Severity and Justness Do Not Moderate the Relation Between Corporal Punishment and Negative Child Outcomes: A Multicultural and Longitudinal Study.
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There is strong evidence of a positive association between corporal punishment and negative child outcomes, but previous studies have suggested that the manner in which parents implement corporal punishment moderates the effects of its use. This study investigated whether severity and justness in the use of corporal punishment moderate the associations between frequency of corporal punishment and child externalizing and internalizing behaviors. This question was examined using a multicultural sample from eight countries and two waves of data collected one year apart. Interviews were conducted with 998 children aged 7-10 years, and their mothers and fathers, from China, Colombia, Italy, Jordan, Kenya, Philippines, Thailand, and the United States. Mothers and fathers responded to questions on the frequency, severity, and justness of their use of corporal punishment; they also reported on the externalizing and internalizing behavior of their child. Children reported on their aggression. Multigroup path models revealed that across cultural groups, and as reported by mothers and fathers, there is a positive relation between the frequency of corporal punishment and externalizing child behaviors. Mother-reported severity and father-reported justness were associated with child-reported aggression. Neither severity nor justness moderated the relation between frequency of corporal punishment and child problem behavior. The null result suggests that more use of corporal punishment is harmful to children regardless of how it is implemented, but requires further substantiation as the study is unable to definitively conclude that there is no true interaction effect.
Subjectconsistency of punishment
justness of punishment
severity of punishment
Published Version (Please cite this version)10.1177/0165025417697852
Publication InfoAl-Hassan, SM; Alampay, L; Bacchini, D; Bombi, AS; Bornstein, MH; Chang, L; ... Zelli, A (2017). Severity and Justness Do Not Moderate the Relation Between Corporal Punishment and Negative Child Outcomes: A Multicultural and Longitudinal Study. Int J Behav Dev, 41(4). pp. 491-502. 10.1177/0165025417697852. Retrieved from http://hdl.handle.net/10161/15811.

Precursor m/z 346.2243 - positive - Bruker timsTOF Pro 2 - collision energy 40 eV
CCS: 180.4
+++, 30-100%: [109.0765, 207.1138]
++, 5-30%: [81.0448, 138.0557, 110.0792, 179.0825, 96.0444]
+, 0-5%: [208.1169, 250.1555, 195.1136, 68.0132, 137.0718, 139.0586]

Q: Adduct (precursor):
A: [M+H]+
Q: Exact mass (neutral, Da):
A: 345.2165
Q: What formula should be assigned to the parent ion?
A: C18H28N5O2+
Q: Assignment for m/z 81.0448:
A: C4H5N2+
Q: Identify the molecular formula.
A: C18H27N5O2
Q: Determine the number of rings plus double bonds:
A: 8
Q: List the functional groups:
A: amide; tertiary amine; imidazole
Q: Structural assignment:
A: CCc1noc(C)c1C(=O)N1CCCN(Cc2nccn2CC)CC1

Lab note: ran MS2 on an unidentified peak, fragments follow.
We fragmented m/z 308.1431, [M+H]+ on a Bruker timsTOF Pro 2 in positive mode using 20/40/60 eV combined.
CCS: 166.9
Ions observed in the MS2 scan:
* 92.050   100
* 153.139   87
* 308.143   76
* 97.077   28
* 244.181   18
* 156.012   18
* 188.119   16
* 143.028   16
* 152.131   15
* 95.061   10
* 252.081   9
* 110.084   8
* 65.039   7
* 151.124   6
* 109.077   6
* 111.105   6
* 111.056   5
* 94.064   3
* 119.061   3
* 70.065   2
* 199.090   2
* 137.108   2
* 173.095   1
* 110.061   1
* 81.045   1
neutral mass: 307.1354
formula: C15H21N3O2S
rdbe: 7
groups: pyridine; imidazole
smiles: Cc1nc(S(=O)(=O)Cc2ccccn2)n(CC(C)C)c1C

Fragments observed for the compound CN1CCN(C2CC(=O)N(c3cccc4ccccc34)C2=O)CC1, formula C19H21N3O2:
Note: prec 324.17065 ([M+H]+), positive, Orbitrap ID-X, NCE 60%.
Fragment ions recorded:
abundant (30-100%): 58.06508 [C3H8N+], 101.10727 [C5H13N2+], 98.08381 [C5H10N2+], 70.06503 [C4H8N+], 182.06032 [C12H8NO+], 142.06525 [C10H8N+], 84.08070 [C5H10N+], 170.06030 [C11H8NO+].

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Pritzker Professor of Early Learning Policy Studies
Kenneth A. Dodge is the Pritzker Professor of Public Policy and Professor of Psychology and Neuroscience at Duke University. He is also the founding and past director of the Center for Child and Family Policy. He is a leading scholar in the development and prevention of aggressive and violent behaviors. His work provides a model for understanding how some young children grow up to engage in aggression and violence and provides a fram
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Patrick Malone is a senior research scientist with the Center. His specialization is quantitative psychology and his independent research program focuses on developing statistical models of change over time, especially in health behaviors and developmental psychopathology. He is particularly interested in novel approaches to understanding racial, ethnic, and cultural differences in adolescent substance use and other health risk behaviors. As a methodological specialist, Dr. Malone col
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Ann Skinner, who has been employed at the Center since 2001, is the research project manager for Parenting Across Cultures (PAC). Skinner also works as the liaison between researchers and the N.C. Department of Public Instruction on the newly-funded <a href="http://childandfamilypolicy.duke.edu/project/center-for-the-study-of-adolescent-risk-and-resilience-c-starr/"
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